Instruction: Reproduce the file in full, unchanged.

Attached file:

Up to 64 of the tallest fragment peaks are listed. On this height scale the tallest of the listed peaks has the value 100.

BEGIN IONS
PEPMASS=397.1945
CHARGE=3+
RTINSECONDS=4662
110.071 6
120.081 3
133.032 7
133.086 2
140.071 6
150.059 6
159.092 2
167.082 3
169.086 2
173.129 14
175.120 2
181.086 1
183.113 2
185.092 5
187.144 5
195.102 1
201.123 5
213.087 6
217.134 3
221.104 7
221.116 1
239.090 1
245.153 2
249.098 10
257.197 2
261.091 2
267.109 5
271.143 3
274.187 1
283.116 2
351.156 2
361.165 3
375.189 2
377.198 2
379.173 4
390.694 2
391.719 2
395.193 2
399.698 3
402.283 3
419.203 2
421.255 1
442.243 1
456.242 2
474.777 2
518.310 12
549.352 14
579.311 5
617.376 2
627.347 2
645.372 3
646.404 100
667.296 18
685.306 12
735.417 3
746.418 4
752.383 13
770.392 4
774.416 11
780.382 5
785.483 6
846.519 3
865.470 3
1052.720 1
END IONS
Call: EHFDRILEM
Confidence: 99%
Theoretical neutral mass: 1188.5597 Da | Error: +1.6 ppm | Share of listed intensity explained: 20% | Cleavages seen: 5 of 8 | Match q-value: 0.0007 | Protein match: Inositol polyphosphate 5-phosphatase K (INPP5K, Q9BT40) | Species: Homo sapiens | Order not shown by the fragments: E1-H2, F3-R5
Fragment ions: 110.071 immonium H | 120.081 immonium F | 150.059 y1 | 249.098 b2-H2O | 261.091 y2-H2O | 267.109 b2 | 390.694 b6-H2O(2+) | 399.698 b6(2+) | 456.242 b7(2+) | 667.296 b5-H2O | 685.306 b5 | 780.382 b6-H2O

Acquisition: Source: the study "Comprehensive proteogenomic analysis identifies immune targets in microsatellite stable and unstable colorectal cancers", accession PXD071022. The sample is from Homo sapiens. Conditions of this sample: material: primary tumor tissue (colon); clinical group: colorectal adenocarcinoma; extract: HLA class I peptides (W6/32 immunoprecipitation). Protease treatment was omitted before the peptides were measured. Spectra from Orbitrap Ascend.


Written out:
Up to 64 of the tallest fragment peaks are listed. On this height scale the tallest of the listed peaks has the value 100.

BEGIN IONS
PEPMASS=397.1945
CHARGE=3+
RTINSECONDS=4662
110.071 6
120.081 3
133.032 7
133.086 2
140.071 6
150.059 6
159.092 2
167.082 3
169.086 2
173.129 14
175.120 2
181.086 1
183.113 2
185.092 5
187.144 5
195.102 1
201.123 5
213.087 6
217.134 3
221.104 7
221.116 1
239.090 1
245.153 2
249.098 10
257.197 2
261.091 2
267.109 5
271.143 3
274.187 1
283.116 2
351.156 2
361.165 3
375.189 2
377.198 2
379.173 4
390.694 2
391.719 2
395.193 2
399.698 3
402.283 3
419.203 2
421.255 1
442.243 1
456.242 2
474.777 2
518.310 12
549.352 14
579.311 5
617.376 2
627.347 2
645.372 3
646.404 100
667.296 18
685.306 12
735.417 3
746.418 4
752.383 13
770.392 4
774.416 11
780.382 5
785.483 6
846.519 3
865.470 3
1052.720 1
END IONS
Call: EHFDRILEM
Confidence: 99%
Theoretical neutral mass: 1188.5597 Da | Error: +1.6 ppm | Share of listed intensity explained: 20% | Cleavages seen: 5 of 8 | Match q-value: 0.0007 | Protein match: Inositol polyphosphate 5-phosphatase K (INPP5K, Q9BT40) | Species: Homo sapiens | Order not shown by the fragments: E1-H2, F3-R5
Fragment ions: 110.071 immonium H | 120.081 immonium F | 150.059 y1 | 249.098 b2-H2O | 261.091 y2-H2O | 267.109 b2 | 390.694 b6-H2O(2+) | 399.698 b6(2+) | 456.242 b7(2+) | 667.296 b5-H2O | 685.306 b5 | 780.382 b6-H2O

Acquisition: Source: the study "Comprehensive proteogenomic analysis identifies immune targets in microsatellite stable and unstable colorectal cancers", accession PXD071022. The sample is from Homo sapiens. Conditions of this sample: material: primary tumor tissue (colon); clinical group: colorectal adenocarcinoma; extract: HLA class I peptides (W6/32 immunoprecipitation). Protease treatment was omitted before the peptides were measured. Spectra from Orbitrap Ascend.